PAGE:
The best way to go about helping people in Mexico is to visit the church group, find out their needs, and appeal to your sponsors with a written list. They will supply money, you buy the things they need or pay bills for them, purchasing items IN MEXICO. You’ll find it’s much cheaper in the long run to buy things for them HERE than to bring it in from the USA.
    My experience with Mexican customs has been quite positive, because I never lie to them and tell them exactly what I’m doing, as a Gospel minister trying to help the poor.
    It has nothing to do with potential health problems, it has to do with the same reason that it’s so expensive to import autos from the US: Mexico is trying to keep their fragile economy operating by sales of new and used goods and clothing, cars, etc from within Mexico.
    Once you’re a resident like me, they don’t look as hard at what you bring in.
    But I’d take Paul’s advice, especially if you’re a novice or not a Mexican resident. Don’t bring in clothing except for your personal use.

  8. Don’t leave American coins as a tip. I know you’re feeling generous but, there is no where to exchange them to pesos. (This incidentally applies to all foreign coins.) Bills yes, coins no.
    I know Mexican families, who have jars upon jars of US coins waiting for the next friend or family member, who is going to the states to exchange them.

    Funny story: Last time I was in San Antonio and on my way to the airport, I had $10 and a 500 peso bill. I asked how far $10 would get me? ‘To the freeway entrance.’ Oh, oh.
    ‘Well, I do have pesos.’ Fortunately, for me, he was Mexican.
    ‘No problem. My wife goes to Mexico twice a month to visit her family. I’ll give it to her.”
    I was so grateful, I gave him the 500 peso bill.

  9. English Children’s (Elementary and Middle School) Books. Check with your local school to see, if they teach English there (they do) and if they need fiction and non-fiction books (kid magazines are a big hit, too). Anything but the dreaded text book.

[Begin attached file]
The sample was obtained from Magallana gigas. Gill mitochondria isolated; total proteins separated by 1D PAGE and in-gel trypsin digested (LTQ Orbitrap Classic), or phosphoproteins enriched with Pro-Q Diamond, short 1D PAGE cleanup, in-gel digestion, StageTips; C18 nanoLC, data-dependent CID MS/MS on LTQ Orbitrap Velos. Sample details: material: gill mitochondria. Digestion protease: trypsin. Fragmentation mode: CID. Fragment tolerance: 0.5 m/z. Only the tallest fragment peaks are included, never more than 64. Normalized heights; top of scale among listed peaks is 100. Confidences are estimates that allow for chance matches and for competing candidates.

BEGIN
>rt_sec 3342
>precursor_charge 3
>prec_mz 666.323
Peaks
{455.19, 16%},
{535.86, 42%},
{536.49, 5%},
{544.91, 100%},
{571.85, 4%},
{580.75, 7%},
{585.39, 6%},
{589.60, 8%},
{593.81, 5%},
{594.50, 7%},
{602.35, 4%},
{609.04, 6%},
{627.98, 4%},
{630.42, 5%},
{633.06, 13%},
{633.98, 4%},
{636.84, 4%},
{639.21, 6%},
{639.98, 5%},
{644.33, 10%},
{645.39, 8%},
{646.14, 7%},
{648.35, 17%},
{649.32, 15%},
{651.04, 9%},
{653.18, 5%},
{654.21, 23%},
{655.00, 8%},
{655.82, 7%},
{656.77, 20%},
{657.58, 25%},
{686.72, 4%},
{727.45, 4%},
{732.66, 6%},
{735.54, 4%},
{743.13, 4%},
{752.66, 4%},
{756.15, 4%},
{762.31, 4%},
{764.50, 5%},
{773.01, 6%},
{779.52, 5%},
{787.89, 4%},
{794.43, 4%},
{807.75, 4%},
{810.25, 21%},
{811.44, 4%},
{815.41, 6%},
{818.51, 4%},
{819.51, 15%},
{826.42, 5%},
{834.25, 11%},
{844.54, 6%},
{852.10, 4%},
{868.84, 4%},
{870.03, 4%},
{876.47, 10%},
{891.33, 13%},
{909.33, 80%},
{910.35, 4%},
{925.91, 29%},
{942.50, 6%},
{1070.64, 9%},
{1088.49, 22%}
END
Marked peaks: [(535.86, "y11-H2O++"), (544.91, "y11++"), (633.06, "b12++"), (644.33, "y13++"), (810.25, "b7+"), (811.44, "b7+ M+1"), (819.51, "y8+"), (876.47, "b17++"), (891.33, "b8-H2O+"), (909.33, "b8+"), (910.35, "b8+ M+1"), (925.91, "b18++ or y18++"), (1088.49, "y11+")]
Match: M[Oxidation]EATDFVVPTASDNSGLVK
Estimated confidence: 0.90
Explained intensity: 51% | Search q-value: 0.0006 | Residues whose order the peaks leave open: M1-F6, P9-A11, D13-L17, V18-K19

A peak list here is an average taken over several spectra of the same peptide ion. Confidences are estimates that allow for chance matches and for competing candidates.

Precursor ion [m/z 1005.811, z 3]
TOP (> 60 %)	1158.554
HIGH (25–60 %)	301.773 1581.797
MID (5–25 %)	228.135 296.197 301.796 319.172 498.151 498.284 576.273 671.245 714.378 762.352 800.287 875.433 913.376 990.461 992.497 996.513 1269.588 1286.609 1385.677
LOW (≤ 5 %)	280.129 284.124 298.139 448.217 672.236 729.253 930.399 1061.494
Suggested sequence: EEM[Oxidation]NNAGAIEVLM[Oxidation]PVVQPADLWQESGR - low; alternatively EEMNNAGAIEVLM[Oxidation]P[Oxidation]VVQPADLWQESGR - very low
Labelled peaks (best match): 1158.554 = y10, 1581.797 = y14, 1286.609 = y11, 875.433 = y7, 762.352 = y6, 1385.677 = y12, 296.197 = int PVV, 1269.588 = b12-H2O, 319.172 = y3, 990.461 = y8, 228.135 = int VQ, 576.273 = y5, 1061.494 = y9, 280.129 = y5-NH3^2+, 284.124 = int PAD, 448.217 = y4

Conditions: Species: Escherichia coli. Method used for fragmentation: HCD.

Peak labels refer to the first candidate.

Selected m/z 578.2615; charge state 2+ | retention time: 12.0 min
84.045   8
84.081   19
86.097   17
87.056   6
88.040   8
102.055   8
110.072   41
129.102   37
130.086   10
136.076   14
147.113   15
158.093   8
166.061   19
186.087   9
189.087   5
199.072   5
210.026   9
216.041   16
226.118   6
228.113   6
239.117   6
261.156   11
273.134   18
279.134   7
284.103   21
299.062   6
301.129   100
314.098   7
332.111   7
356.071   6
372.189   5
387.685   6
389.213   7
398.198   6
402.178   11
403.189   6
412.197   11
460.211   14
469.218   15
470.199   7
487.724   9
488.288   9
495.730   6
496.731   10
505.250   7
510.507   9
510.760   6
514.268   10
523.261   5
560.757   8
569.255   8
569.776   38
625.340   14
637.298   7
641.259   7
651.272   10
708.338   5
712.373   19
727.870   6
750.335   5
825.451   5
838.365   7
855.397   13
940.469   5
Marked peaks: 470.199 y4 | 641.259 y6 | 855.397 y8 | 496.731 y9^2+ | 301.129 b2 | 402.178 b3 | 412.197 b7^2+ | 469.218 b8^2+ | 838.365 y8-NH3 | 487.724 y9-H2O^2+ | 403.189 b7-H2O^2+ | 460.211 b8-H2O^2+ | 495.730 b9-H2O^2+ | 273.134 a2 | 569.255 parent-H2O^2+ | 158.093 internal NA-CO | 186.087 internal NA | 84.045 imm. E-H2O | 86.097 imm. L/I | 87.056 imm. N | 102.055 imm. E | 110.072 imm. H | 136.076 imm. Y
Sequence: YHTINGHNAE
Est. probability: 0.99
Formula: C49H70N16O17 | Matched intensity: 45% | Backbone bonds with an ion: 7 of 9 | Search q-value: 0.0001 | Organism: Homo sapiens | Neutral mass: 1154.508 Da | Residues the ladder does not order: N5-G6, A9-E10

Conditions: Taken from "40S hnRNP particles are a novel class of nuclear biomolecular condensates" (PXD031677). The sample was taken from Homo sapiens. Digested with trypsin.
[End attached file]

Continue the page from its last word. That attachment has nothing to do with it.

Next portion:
My home base is in Denver and every trip I bring back a suitcase full of children’s books. I plan my visits around the semi-annual Denver Public Library Used Book Sale.

    You’ve probably noticed that books are very expensive in Mexico and English books are a treasure hunt trying to find them. Multiply that by ten to find English Children’s Books.

    Full disclosure, I write Children’s Books and have a front-row seat to this important gap in Mexican Children’s education. They are not going to read or speak English, if you don’t give them something interesting to read. And why is this so important to them? In Mexico you can get a much better job, if you are bi-lingual.

    • We were detained at customs in Guadalajara when we took a box full of English books with us to be donated to an Elementary school in the Chapala region. I too, had purchased them at our local library sale and the airline allowed them at no charge. I declared the box upon entry, and although each book was stamped Edmonton Public Library, the customs agents were very reluctant to allow the shipment in to the country, as they were certain we intended to sell them. After some pleading, we managed to have them released with a warning about having some type of importation pre-approval document for the next time. Oddly, they were completely fine with the diving knife in my husbands’ checked bag!

  10. To Susan: These last two trips i brought English text books and some children’s English books. My Mexican wife is fully bilingual and she takes time to teach kids English and helps them learn math and science as well. She reads the English children’s books to them and they comprehend.
    I agree with you… English children’s books are a treasure, and God will bless you for bringing such items in to them.
    I moved a long way, from the eastern United States, to live in Texas where I could be closer to my Mexican base. It makes things much easier, and I find Texans are much more willing to help Mexican missions than elsewhere in the USA, though I don’t accept donations. I’m fully self-funded, being retired from the US government. I just ask for their prayers only.

  11. kam yuen Leung | January 30, 2019 at 6:02 pm |

    As usually your blogs are pretty good. Most of the comments are useful

  12. If you want to bring in used clothing, pack it in suitcases. We get a free piece of luggage on various airlines by having their co-branded credit card, so for each trip we normally bring our own clothes in the carry-on and donations in the suitcases. It all looks like our personal items, and over the years have brought dozens of suitcases of gently used clothing and shoes without incurring any duty charges. We fly to Arizona, then drive across the border and have never once had customs ask us if they were our clothes. As long as you’re not bringing donations in boxes or Hefty bags, and a reasonable 2 large suitcases per person, you won’t raise an eyebrow.